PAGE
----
Apple has done it. The Cupertino company promised to double 2016 service revenues by 2020. It achieved the goal a few quarters ahead of schedule.
From 2016 to the second fiscal quarter of this year, Apple’s service sales have increased at an annual pace of almost 20%. If services were a stand-alone company, it would be a top 250 name in Fortune’s Global 500 list.
Now, it is time to look forward. How much further can Apple’s fast-growing segment go?
New offerings and larger user base
Earlier this year, Evercore ISI analyst Amit Daryanani weighed in. According to him, Apple could produce $100 billion per year in service revenues by 2024. Yes, this means another doubling of sales, this time over a longer period of about four and a half years. In this case, annual top-line growth would exceed 15% over an already large revenue base.
A couple of factors could justify the optimism. First is the number of Apple devices actively in use. Although iPhone sales have been sputtering in the past few years, with first iPhones purchases estimated to have dropped 60% between 2016 and 2019, other devices have been picking up the slack.
The Apple Watch quickly comes to mind. I estimate that product sales have climbed from just short of $4 billion in 2016 to nearly $11 billion last year, and that the number could reach $18 billion by 2021. As a result, despite soft iPhone sales, Apple’s active installed base has consistently increased from 1 billion in early 2016 to 1.5 billion in 2020.
The second piece of the puzzle is no less important. Apple has been aggressive at launching new services, or at creating premium versions of existing ones. 2019 was a landmark year for the segment on the back of Apple TV+, Apple Arcade, Apple News+ and Apple Card – none of which existed a mere 18 months ago. Any sales generated by these offerings, even if short of impressive out of the gate, have been additive to service revenue growth so far.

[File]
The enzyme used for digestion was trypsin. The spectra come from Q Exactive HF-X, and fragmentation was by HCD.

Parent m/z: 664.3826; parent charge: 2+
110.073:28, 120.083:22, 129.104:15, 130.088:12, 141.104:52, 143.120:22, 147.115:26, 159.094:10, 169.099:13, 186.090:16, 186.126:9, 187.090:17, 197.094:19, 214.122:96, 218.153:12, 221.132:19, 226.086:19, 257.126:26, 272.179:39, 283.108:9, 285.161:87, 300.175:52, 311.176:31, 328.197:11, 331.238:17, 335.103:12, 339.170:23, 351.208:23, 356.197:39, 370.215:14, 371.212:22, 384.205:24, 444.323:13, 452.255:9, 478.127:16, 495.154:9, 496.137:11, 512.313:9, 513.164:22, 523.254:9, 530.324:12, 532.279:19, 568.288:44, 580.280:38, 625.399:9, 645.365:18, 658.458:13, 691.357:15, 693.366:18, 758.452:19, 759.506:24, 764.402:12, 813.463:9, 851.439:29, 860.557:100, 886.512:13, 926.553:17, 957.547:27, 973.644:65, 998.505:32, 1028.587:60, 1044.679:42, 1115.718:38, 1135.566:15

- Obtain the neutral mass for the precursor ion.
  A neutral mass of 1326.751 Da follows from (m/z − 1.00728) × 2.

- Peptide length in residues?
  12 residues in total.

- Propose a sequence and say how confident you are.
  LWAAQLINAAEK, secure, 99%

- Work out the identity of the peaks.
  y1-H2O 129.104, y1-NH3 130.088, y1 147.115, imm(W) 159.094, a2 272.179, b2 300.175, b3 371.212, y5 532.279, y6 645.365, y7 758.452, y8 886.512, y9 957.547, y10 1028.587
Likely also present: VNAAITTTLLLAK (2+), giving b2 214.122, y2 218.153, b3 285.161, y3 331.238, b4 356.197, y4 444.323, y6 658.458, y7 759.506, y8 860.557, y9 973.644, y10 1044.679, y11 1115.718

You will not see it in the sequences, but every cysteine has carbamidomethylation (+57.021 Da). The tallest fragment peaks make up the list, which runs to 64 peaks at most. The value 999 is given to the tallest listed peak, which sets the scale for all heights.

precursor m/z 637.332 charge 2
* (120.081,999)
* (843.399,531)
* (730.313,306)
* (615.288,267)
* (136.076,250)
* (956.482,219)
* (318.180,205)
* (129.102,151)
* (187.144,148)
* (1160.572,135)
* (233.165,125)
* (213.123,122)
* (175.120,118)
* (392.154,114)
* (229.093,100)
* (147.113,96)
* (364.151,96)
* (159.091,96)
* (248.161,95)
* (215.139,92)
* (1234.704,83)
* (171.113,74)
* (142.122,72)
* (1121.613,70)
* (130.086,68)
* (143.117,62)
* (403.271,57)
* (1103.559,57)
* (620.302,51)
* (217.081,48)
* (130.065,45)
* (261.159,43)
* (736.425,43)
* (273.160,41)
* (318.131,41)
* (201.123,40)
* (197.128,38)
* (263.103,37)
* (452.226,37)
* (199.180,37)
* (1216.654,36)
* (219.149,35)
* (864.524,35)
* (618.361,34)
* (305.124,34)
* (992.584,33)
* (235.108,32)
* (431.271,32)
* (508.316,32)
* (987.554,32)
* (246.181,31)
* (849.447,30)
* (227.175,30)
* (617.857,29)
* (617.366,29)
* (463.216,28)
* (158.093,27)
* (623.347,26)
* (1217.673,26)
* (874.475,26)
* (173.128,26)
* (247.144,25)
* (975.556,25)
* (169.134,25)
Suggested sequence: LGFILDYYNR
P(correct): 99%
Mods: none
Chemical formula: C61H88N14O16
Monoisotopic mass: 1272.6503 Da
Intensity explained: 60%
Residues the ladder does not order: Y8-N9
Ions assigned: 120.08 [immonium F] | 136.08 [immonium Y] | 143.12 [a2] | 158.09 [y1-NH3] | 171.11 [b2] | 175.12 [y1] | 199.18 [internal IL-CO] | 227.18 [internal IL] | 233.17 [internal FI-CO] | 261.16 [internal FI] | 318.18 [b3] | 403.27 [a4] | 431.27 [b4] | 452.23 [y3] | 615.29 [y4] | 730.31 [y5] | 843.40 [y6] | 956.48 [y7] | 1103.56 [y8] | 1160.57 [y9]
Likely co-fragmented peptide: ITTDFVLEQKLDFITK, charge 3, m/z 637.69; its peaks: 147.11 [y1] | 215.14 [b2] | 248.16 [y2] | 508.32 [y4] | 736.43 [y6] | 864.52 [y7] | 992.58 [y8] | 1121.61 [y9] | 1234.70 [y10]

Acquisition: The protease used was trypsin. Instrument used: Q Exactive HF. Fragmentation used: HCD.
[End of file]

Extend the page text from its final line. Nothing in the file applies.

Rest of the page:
The greenfield opportunities still exist. Apple has yet to fully explore the possibilities in virtual reality, for example. Live sports and live events could be the next move. Device as a service (DaaS) is barely speculated, but it could be a solution to offset enterprise sales decline in certain product categories. Within the existing service portfolio, original content could boost Apple Podcast and Apple TV+ to new levels.
Apple’s services have come a long way in the past few years. But I believe the journey is far from over.
With smartphone sales likely to remain under pressure in the longer term, monetizing the user base should be Apple’s key strategy. The company would benefit not only from more stable revenue stream, but also from better margins and more predictable earnings growth.